Welcome to redesign mobile

1 Jul

We have built a great team to launch redesign mobile.

We are focused on big ideas that can change the world. We are also huge fans of great design.

In June, we had our first recruiting week.

Stay tuned for more.

In the meantime, follow @rakeshlobster@cdm57_2000@saranordmann, @vmarks.

redesignAnswer: Paper statements are more convenient

27 Aug

From Skitch (6)

I’m not a Luddite (clearly). I’m an environmentalist.

But the process for getting online statements is convoluted. Every bank has their own log in system. Everyone has their own archiving rules. Sometimes the format online doesn’t include the same information that the paper statement does.

It’s not hard to miss a statement alert in your email along with the hundreds or thousands of emails you get a month. This could easily lead to a pile of late fees and interest charges. Some issuers do a good job of identifying auto pay in their e-statements; some do a terrible job.

It’s next to impossible to search across the statements from issuers. Ironically, I scan all the paper that is sent to me and then shred them. (I scan them into Evernote to make them easily searchable.)

The paper also serves as a reminder that I need to pay the bill.

What would get me to move to digital statements?

  • If I could get them in secure email, just as easily as I get them in the physical mailbox. 
  • Better design of online statements.
  • An easier way to access them.

redesignAnswer: Paper statements are more convenient

27 Aug

From Skitch (6)

I’m not a Luddite (clearly). I’m an environmentalist.

But the process for getting online statements is convoluted. Every bank has their own log in system. Everyone has their own archiving rules. Sometimes the format online doesn’t include the same information that the paper statement does.

It’s not hard to miss a statement alert in your email along with the hundreds or thousands of emails you get a month. This could easily lead to a pile of late fees and interest charges. Some issuers do a good job of identifying auto pay in their e-statements; some do a terrible job.

It’s next to impossible to search across the statements from issuers. Ironically, I scan all the paper that is sent to me and then shred them. (I scan them into Evernote to make them easily searchable.)

The paper also serves as a reminder that I need to pay the bill.

What would get me to move to digital statements?

  • If I could get them in secure email, just as easily as I get them in the physical mailbox. 
  • Better design of online statements.
  • An easier way to access them.

redesignAnswer: The trapezoidal package contained an iMac

26 Aug

 

 

From Skitch (3)

 

This package contained an iMac.

There are two things wrong with this packaging:

  • The trapezoidal shape doesn’t stack or fit well in delivery trucks.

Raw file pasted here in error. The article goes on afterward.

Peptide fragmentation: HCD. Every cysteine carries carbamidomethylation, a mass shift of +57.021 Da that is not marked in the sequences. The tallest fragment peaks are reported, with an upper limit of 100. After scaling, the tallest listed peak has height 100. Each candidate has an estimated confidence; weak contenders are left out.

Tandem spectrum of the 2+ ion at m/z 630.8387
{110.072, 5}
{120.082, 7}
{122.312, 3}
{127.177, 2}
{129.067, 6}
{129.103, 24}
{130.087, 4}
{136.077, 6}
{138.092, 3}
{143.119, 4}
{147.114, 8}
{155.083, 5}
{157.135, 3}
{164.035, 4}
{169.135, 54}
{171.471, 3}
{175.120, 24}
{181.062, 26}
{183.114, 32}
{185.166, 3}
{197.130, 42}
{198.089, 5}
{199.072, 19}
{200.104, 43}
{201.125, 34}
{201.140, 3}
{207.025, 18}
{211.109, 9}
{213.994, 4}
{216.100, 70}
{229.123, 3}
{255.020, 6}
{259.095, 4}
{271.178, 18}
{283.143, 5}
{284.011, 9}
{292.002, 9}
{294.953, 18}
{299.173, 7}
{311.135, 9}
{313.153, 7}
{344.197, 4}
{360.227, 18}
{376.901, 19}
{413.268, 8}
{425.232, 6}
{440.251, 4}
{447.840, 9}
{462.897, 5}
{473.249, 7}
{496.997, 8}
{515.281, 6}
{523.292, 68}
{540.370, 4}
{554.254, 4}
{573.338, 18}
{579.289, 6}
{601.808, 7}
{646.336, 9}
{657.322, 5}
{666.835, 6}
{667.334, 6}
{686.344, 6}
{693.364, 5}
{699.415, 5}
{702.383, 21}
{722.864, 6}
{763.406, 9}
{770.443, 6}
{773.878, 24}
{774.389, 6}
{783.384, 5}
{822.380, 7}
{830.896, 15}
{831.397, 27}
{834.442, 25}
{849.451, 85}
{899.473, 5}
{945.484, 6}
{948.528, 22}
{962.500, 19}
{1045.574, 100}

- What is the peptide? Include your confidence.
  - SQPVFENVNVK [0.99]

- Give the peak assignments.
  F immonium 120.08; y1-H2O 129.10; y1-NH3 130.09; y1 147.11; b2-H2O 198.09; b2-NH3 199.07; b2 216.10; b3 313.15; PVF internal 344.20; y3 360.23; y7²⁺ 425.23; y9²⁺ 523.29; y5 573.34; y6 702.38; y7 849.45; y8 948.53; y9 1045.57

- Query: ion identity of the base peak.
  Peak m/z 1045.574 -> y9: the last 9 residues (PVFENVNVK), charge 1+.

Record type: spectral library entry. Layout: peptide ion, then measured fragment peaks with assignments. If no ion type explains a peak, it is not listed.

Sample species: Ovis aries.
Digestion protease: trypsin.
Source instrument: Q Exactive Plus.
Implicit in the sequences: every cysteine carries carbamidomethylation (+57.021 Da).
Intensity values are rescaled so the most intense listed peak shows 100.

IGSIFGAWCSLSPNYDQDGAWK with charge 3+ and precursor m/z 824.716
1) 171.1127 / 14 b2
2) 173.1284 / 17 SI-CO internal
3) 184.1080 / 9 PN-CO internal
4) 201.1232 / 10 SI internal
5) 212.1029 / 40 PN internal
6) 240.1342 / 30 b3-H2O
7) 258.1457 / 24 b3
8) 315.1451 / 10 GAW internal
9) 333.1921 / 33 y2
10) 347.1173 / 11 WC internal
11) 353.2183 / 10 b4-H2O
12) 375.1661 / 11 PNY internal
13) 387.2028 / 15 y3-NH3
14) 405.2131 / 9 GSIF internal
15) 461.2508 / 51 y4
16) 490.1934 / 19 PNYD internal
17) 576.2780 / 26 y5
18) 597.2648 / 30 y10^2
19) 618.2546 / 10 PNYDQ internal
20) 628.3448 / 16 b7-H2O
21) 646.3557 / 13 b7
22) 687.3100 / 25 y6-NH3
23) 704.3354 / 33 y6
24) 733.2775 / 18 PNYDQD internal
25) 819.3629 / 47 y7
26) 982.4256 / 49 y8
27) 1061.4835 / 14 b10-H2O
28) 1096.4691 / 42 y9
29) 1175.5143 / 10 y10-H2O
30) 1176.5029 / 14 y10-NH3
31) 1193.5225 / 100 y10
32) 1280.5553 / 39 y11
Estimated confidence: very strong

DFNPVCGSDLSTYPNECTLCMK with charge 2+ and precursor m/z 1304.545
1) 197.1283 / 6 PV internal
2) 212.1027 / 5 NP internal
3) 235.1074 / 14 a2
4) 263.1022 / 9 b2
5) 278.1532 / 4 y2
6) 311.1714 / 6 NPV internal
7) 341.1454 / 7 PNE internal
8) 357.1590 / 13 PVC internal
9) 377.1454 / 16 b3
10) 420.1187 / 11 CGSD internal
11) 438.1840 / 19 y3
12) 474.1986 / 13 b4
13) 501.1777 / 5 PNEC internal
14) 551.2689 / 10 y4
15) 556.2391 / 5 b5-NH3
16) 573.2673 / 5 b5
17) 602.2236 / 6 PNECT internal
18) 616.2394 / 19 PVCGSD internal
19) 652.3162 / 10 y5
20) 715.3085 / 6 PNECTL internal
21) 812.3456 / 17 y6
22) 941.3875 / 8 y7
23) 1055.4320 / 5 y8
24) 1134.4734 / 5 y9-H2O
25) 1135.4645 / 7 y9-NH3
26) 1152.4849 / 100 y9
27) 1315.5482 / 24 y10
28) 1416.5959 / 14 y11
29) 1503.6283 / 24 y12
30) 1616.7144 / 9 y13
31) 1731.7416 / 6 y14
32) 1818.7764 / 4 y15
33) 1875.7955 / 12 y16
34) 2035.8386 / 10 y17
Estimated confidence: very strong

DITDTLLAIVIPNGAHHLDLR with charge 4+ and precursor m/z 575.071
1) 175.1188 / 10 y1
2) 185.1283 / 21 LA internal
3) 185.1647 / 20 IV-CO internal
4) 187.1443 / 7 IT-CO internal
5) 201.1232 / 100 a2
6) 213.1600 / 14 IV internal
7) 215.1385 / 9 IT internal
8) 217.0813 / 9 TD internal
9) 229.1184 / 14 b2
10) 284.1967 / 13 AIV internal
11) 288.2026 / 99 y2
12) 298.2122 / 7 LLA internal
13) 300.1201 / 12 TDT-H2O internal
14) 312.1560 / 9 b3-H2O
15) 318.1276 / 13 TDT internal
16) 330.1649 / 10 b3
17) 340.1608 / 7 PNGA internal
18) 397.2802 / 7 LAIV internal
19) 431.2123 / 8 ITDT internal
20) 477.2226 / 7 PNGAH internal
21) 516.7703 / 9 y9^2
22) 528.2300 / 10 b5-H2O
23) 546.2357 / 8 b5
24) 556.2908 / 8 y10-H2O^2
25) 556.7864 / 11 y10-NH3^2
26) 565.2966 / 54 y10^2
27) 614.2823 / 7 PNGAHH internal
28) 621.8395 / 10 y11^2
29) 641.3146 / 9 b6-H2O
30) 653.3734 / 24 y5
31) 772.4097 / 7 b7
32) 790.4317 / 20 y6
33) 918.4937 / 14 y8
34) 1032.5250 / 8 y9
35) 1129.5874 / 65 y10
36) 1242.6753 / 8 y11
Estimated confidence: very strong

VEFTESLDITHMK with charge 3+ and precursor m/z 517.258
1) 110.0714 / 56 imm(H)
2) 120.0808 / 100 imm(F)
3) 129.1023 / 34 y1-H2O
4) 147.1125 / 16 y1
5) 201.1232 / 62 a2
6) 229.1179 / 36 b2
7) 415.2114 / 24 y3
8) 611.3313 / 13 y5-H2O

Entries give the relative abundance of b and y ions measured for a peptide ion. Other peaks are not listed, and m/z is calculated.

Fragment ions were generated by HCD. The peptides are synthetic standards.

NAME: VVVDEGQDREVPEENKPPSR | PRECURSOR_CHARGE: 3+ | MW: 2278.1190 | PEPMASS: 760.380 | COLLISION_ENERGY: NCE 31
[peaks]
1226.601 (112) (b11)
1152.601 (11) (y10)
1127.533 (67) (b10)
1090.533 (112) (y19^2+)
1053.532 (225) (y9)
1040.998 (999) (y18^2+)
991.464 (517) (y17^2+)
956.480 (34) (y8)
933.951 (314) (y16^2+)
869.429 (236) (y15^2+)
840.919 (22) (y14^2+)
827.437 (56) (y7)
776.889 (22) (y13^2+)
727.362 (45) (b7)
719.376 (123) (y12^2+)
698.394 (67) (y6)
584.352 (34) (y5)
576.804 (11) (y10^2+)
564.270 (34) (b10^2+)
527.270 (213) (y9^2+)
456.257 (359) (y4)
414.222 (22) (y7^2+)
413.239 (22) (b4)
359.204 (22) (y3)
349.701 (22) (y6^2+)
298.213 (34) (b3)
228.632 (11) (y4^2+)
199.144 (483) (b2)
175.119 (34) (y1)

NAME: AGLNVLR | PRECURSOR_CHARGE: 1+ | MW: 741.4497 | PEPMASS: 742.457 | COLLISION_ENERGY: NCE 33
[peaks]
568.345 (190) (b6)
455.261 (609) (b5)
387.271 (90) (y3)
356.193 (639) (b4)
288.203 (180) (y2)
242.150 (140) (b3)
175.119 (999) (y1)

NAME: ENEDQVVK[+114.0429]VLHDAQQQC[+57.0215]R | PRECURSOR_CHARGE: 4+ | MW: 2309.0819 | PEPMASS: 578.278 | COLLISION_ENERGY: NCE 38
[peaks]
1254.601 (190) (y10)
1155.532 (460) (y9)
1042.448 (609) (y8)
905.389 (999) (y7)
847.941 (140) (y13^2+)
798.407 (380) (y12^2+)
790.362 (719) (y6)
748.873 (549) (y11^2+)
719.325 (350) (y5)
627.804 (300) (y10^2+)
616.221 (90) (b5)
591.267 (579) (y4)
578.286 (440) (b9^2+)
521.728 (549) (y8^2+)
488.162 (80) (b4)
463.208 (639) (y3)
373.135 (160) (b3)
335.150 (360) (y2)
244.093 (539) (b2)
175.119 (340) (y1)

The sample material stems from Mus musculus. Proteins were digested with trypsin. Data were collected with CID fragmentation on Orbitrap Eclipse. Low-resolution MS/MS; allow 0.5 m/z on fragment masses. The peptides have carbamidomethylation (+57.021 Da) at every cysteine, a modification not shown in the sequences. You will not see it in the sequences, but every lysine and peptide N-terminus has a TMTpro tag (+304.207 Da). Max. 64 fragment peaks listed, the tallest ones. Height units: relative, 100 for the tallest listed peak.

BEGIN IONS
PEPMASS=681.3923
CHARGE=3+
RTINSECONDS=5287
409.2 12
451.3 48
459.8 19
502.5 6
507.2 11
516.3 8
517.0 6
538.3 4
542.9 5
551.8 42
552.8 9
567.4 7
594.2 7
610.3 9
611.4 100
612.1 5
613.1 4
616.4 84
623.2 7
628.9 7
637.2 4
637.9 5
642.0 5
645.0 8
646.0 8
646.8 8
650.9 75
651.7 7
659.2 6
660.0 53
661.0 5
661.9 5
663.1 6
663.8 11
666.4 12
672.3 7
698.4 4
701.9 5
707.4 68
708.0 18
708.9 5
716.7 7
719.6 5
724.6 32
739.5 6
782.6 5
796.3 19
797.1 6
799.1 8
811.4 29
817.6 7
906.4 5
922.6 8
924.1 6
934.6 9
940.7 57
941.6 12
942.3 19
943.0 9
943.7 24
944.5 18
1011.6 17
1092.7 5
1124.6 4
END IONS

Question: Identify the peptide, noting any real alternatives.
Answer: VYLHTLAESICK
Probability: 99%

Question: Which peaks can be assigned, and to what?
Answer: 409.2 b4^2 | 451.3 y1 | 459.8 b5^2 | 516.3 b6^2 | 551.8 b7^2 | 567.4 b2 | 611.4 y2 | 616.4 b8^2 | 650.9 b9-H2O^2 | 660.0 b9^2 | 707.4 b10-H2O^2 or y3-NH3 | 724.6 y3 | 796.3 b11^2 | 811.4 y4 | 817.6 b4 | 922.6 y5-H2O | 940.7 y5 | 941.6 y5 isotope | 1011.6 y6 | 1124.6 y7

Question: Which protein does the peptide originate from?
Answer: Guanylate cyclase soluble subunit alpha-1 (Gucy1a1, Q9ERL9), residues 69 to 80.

• Very few packages come in a trapezoidal shape. Thieves are more likely to notice this and assume that it contains a high-value item. (And they’d be right a large portion of the time.)

redesignQuiz: What is wrong with this packaging?

25 Aug

Difficulty: Easy

(HINT: In case you can’t tell from this image, the side is trapezoidal, not rectangular.)

From Skitch (3)

Provide your answer here.

redesignAnswer: My first transaction on Amazon was for $300

19 Aug

Amazon local balance

In testing the new Amazon Local Register yesterday, my first transaction was for $300.

Amazon didn’t make any money on this transaction. (Nor will they make money on a lot of the transactions on Amazon Local Register at the 1.75% rate.)

There was a mistake in the original image of my transaction. (Sort of.) I needed to show the card and the original load value, so I made the card facing forward. In order for it to actually read the card, the mag stripe needs to be facing the camera.

photo

redesignAnswer: The Square/PayPal charge was to cash out balance on PayPal debit card

18 Aug

The purpose of the transaction on Friday was to use up the remaining value of a PayPal debit card that I had purchased for test purposes. The PayPal debit card is a poor value compared with products like Walgreens Balance Financial and American Express’s Bluebird. T-Mobile customers also have a better value with T-Mobile’s prepaid card.

PayPal charges a monthly fee of $5. Rather than paying another fee, I decided to use up the remaining balance by charging myself with Square.

The total transaction amount was $3.75. Square did not make a profit on the transaction. (Come on, you know me! Did you really think I’d let Square make a profit?)

A number of people commented that I made a mistake by leaving my debit card number in plain view. I don’t make such mistakes. My credit card numbers in social media are like sideboob on TV: you think you’re seeing something, but you’re not. If you see a credit or debit card number, it’s a clue. (In this case, a clue that there was no money on the card.)

redesignAnswer: If this chart started with 0 on the Y axis, the line would be flat

15 Aug

 

screenshot2

 

At first glance, this graph implies that U.S. cash transaction volume is plummeting. But look at the right side. The axis starts at $1,300 billion. If this graph had 0 on the Y axis, the line would essentially be flat. As posted, the graph is highly misleading.

Not using zero as the basis of the Y axis can be useful in certain cases, like analyzing short-term price movements in a stock. But this is a terrible use of it. Or maybe it’s a great use — because the writer wants to make a point unsupported by the data. But it’s still wrong.

Bonus error pointed out by a reader: The “We Are Here” line shows us between 2013 and 2014. We’re between 2014 and 2015.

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